WASHINGTON -- Five months and one day had passed since the Pittsburgh Penguins and Washington Capitals played at Capital One Arena on May 10 and, though nothing that happened Wednesday was going to change what happened then, it served as reminder of the past and likely future of this rivalry.
As they did in the Eastern Conference Second Round last season, the Penguins got the best of the Capitals, scoring three power-play goals before holding on for a 3-2 victory. The Capitals held the two-time defending Stanley Cup champions' big guns -- Sidney Crosby (one assist), Evgeni Malkin (no points) and Phil Kessel (no points) -- in check for the most part, but took six penalties and gave up power-play goals to Kris Letang, Patric Hornqvist and Conor Sheary.
[RELATED: Penguins hold on to beat Capitals]
It was another early-season lesson for the Capitals, who have been shorthanded 20 times in going 2-1-1 in their first four games. They'll face the Penguins three more times during the regular season; on Nov. 10 in Washington, and Feb. 2 and April 1 in Pittsburgh, and likely will run into them again in the Stanley Cup Playoffs.
The Penguins, also 2-1-1, haven't played their best yet either, but the Capitals recognize that they remain the team to beat.
Video: PIT@WSH: Hornqvist jams in PPG in season debut
"Until somebody else wins it, that's what I always say," Capitals defenseman Brooks Orpik said. "Until somebody else knocks them off, that's kind of the measuring stick."
The Capitals failed to measure up against the Penguins in the playoffs the past two seasons despite coming in as Presidents' Trophy winners each time. They were eliminated in overtime of Game 6 of the second round in 2016 and lost 2-0 at home in Game 7 of the second round last season.
Watching the Penguins go on to win the Stanley Cup each time didn't make the Capitals' long summers any easier. It was difficult for them not to think about that Wednesday.
"When you're the losing team, I think you always think about it," Capitals right wing T.J. Oshie said. "It's always in the back of your mind."
Video: PIT@WSH: Letang backhands home PPG from in front
Capitals coach Barry Trotz stated it more strongly Wednesday morning when asked if there was any more significance facing the Penguins because they eliminated the Capitals from the playoffs each of the past two seasons.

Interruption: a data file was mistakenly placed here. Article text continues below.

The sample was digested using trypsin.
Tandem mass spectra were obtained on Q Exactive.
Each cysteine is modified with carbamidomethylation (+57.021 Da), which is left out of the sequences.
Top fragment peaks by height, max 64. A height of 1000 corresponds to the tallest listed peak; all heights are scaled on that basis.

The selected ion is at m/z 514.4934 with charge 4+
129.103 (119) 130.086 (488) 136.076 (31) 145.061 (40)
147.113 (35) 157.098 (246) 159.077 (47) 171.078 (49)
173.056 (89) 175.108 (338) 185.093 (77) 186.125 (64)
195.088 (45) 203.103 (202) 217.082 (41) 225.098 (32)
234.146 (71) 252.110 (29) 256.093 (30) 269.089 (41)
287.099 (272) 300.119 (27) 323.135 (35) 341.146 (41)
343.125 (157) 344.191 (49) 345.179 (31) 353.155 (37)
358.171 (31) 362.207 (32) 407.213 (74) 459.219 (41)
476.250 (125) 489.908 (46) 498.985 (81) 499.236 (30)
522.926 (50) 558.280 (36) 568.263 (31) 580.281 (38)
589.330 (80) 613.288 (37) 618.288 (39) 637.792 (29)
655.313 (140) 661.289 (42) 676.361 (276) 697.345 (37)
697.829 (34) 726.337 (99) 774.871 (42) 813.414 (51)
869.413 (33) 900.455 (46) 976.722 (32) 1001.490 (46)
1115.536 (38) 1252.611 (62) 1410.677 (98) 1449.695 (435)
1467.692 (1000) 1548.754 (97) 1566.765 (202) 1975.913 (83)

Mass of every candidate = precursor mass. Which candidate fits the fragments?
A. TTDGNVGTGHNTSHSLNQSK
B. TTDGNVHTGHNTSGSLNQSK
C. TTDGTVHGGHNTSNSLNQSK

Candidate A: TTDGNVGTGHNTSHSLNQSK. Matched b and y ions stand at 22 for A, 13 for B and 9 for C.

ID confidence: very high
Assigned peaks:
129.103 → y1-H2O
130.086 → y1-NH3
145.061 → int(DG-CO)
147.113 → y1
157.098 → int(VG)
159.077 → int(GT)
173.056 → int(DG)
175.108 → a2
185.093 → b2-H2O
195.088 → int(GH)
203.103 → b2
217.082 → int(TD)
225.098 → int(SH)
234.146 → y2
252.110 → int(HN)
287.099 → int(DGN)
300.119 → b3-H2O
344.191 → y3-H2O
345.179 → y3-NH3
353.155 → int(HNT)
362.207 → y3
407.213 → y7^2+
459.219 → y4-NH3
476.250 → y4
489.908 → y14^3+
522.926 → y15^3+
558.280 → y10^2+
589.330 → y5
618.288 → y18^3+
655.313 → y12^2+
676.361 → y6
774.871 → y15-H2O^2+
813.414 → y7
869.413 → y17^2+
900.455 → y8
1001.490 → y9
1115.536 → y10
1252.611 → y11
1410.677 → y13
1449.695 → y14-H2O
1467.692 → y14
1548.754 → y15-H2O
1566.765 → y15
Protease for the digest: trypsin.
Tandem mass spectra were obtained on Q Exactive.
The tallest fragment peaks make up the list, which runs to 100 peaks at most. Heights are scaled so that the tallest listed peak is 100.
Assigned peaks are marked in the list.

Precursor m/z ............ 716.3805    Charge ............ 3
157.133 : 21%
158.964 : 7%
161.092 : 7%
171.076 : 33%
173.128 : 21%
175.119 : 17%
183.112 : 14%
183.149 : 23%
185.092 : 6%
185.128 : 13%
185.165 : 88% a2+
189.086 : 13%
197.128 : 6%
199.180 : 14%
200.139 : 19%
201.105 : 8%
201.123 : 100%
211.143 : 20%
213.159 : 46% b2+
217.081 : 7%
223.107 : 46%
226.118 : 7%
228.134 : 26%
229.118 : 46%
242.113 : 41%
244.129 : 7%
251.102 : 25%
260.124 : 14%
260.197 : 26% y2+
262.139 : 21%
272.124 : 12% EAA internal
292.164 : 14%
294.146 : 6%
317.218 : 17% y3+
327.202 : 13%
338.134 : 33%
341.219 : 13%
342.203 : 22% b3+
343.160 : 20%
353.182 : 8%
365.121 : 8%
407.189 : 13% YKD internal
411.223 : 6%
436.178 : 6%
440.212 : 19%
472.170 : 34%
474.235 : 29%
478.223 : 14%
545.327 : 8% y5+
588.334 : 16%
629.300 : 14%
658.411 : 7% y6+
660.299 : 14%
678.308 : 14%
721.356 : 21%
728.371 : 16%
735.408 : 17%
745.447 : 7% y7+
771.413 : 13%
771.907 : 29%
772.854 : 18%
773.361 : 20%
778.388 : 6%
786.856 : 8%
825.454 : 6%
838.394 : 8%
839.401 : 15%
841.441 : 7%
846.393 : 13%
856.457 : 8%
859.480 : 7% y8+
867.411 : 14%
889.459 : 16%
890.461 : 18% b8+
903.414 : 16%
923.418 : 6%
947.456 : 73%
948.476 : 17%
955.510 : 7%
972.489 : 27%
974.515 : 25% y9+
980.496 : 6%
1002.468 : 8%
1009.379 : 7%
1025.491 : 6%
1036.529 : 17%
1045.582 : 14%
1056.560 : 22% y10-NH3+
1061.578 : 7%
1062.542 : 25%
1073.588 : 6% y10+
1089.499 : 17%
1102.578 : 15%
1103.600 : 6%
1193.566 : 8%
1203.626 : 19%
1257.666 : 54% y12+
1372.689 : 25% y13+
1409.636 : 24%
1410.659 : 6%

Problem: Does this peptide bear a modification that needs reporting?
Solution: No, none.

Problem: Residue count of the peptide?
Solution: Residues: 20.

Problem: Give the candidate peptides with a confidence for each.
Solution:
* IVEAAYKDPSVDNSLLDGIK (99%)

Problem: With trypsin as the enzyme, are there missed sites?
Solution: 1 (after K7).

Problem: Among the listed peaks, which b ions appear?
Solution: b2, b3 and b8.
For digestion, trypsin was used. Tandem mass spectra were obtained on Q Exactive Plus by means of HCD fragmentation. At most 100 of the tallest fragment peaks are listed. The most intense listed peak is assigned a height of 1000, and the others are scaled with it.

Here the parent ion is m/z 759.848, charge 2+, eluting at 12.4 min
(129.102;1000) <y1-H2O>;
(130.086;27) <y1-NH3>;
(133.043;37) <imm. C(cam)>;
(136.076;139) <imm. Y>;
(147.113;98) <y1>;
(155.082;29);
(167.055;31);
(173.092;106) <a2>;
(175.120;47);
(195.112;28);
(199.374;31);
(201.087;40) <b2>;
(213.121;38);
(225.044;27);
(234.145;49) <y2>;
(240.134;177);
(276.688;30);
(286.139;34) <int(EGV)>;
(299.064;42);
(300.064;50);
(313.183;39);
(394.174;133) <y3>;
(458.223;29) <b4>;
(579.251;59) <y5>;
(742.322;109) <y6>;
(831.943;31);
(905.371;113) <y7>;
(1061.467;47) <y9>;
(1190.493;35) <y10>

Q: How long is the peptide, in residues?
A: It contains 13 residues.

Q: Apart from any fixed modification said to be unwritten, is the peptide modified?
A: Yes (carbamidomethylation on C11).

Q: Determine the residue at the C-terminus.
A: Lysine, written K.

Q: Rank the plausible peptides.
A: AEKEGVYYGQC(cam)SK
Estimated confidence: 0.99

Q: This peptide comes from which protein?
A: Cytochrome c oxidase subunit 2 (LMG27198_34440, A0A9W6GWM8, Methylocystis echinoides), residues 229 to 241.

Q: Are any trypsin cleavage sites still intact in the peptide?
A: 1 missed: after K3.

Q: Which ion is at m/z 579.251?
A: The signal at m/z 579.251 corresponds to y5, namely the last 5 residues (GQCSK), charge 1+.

"No, just hatred," Trotz said. "You hate the guys that bumped you out and all the credit to the Penguins. They've been the standard for the last two seasons and we've had to try to get by them and we have not."
The loss last season was particularly painful for the Capitals because they thought they had their best team and best chance to win the Stanley Cup in the Alex Ovechkin era, which began in 2005-06. But they again failed to get beyond the second round.
Video: PIT@WSH: Ovechkin jams home Djoos' cross-crease feed
They've yet to come up with an answer for what went wrong in Game 7, when they faded after a decent start and provided little pushback in the third period after Hornqvist's goal gave the Penguins 2-0 lead.
The dark cloud from that defeat hung over the Capitals throughout a summer of key departures that included forwards Justin Williams and Marcus Johansson, and defensemen Karl Alzner, Kevin Shattenkirk and Nate Schmidt. It remained when training camp began.
It wasn't until their 2017-18 season opener against the Ottawa Senators on Oct. 5 that they snapped out of it. Three third-period goals from Ovechkin helped them rally from 3-1 and pull out a 5-4 shootout victory.
"Until the last period of Game 7, in our minds we were going to the Stanley Cup [Final] and we were going to win it," Oshie said. "So the next time you get out and the [preseason] games points-wise don't really matter, I think it took us a little longer to get that focus back. But I think Game 1 [at Ottawa], it came back pretty quick. Ovi did a good job of helping that along for us."
Ovechkin has a remarkable eight goals in the Capitals' first four games, including one that pulled them within 3-2 with 7:09 remaining on Wednesday. But the Capitals have some obvious holes, particularly on defense.
Christian Djoos had a goal and an assist in his NHL debut Wednesday, but it remains to be seen if at 6-feet, 169 pounds he can hold up to the League's physical grind or play well enough in his own end.
The Penguins, who have rebounded with consecutive wins since a 10-1 loss to the Chicago Blackhawks on Oct. 5, have holes to fill too. They probably will look to upgrade their bottom two lines, particularly third-line center.
Video: PIT@WSH: Djoos scores a goal in his NHL debut
So there's a decent chance the Penguins and Capitals will look at least a little different by the time the playoffs roll around. Regardless, the Capitals know if they are going to win the Stanley Cup for the first time in their history, they'll probably need to go through the Penguins.
"I saw [Penguins coach Mike Sullivan's] interview at the White House [Tuesday], and he said now they're focusing on three [in a row]," Trotz said. "So, good on them. We're focusing on hopefully not letting them have three [but] so is the rest of the League, though. There's 30 other teams that are on the same focus."